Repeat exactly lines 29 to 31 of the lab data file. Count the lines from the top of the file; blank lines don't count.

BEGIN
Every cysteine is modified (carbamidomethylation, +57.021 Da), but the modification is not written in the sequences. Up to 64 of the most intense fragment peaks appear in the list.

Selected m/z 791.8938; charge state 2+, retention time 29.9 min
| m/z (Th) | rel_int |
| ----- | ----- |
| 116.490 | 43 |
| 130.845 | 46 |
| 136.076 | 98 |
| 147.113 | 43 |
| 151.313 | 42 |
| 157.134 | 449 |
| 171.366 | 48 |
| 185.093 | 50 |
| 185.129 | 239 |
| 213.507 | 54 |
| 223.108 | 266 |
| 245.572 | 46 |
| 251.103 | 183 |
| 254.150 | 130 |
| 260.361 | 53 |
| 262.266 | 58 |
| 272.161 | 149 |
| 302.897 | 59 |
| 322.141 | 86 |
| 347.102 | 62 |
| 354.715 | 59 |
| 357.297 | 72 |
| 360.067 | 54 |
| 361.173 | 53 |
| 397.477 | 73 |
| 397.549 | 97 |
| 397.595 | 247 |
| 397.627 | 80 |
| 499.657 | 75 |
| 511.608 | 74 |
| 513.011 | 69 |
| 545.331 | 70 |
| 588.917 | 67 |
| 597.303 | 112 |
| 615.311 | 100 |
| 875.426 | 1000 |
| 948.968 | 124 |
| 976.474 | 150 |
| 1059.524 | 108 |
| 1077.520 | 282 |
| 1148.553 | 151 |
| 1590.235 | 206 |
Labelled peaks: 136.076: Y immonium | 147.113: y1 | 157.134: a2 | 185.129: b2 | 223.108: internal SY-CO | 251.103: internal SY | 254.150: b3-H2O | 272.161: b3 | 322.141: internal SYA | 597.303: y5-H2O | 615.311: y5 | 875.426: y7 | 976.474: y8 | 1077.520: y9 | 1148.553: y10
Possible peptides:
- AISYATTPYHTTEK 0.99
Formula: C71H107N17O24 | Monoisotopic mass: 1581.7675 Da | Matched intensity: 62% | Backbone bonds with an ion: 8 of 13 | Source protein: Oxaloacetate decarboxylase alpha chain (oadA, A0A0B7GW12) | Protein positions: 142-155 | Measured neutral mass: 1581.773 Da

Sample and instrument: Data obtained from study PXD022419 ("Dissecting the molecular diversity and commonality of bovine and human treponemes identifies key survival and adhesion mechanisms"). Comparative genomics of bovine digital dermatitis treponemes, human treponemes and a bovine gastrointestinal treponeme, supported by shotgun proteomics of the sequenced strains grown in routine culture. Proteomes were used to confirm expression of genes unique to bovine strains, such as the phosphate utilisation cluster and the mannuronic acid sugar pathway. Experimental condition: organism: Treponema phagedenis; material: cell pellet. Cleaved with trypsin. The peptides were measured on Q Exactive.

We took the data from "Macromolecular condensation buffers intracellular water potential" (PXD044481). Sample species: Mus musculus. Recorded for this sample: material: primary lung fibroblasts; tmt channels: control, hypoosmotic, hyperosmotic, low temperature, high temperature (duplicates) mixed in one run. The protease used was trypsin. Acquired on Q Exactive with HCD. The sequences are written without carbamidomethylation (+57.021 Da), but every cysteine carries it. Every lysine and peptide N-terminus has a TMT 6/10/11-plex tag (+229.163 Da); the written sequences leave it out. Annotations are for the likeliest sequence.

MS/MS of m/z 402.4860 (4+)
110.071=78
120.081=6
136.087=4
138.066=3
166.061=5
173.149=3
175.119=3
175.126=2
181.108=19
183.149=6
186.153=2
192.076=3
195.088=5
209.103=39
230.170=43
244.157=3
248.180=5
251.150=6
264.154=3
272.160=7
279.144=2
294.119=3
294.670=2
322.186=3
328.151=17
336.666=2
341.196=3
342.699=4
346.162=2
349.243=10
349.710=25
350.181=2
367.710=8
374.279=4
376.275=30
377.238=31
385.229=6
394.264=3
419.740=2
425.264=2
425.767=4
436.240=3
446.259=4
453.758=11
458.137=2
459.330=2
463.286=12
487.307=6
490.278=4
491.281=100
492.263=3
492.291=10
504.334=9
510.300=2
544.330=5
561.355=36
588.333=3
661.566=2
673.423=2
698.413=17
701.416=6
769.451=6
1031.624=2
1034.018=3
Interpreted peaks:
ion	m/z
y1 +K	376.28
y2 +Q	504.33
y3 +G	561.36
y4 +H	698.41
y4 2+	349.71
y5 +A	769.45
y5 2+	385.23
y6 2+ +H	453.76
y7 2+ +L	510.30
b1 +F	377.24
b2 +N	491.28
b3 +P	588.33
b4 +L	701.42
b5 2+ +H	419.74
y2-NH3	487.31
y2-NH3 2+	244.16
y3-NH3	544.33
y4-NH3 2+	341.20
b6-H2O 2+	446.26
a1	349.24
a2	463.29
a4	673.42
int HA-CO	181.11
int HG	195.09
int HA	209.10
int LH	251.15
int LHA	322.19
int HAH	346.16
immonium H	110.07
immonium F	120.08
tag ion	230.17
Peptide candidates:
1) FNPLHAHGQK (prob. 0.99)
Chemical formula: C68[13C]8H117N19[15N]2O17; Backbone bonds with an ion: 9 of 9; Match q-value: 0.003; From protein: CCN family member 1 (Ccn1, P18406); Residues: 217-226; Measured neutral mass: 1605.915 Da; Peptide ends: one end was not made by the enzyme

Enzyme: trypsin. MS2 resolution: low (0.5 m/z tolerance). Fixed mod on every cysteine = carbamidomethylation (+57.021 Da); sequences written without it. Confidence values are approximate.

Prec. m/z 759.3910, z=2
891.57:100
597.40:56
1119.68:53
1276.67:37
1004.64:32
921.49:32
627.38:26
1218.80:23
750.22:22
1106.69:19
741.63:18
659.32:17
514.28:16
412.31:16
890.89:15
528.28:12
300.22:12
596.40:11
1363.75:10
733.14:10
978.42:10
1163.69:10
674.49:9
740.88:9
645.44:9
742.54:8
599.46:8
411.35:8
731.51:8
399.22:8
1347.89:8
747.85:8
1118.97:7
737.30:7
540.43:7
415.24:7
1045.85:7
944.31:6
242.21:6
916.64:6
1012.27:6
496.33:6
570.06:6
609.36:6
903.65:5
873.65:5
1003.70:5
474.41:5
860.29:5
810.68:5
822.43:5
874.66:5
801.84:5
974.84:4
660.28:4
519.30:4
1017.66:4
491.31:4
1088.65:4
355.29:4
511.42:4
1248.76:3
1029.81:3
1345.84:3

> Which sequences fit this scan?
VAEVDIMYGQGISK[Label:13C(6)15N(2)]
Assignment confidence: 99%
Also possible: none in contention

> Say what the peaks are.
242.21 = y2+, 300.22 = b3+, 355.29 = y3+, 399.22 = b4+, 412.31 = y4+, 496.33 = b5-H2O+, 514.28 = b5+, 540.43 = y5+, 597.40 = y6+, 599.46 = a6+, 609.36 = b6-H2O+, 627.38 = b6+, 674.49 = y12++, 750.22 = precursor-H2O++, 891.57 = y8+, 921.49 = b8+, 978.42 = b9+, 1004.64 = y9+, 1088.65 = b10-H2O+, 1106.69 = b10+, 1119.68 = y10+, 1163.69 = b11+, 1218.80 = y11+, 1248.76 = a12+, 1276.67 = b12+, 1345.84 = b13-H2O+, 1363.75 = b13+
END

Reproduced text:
| 397.477 | 73 |
| 397.549 | 97 |
| 397.595 | 247 |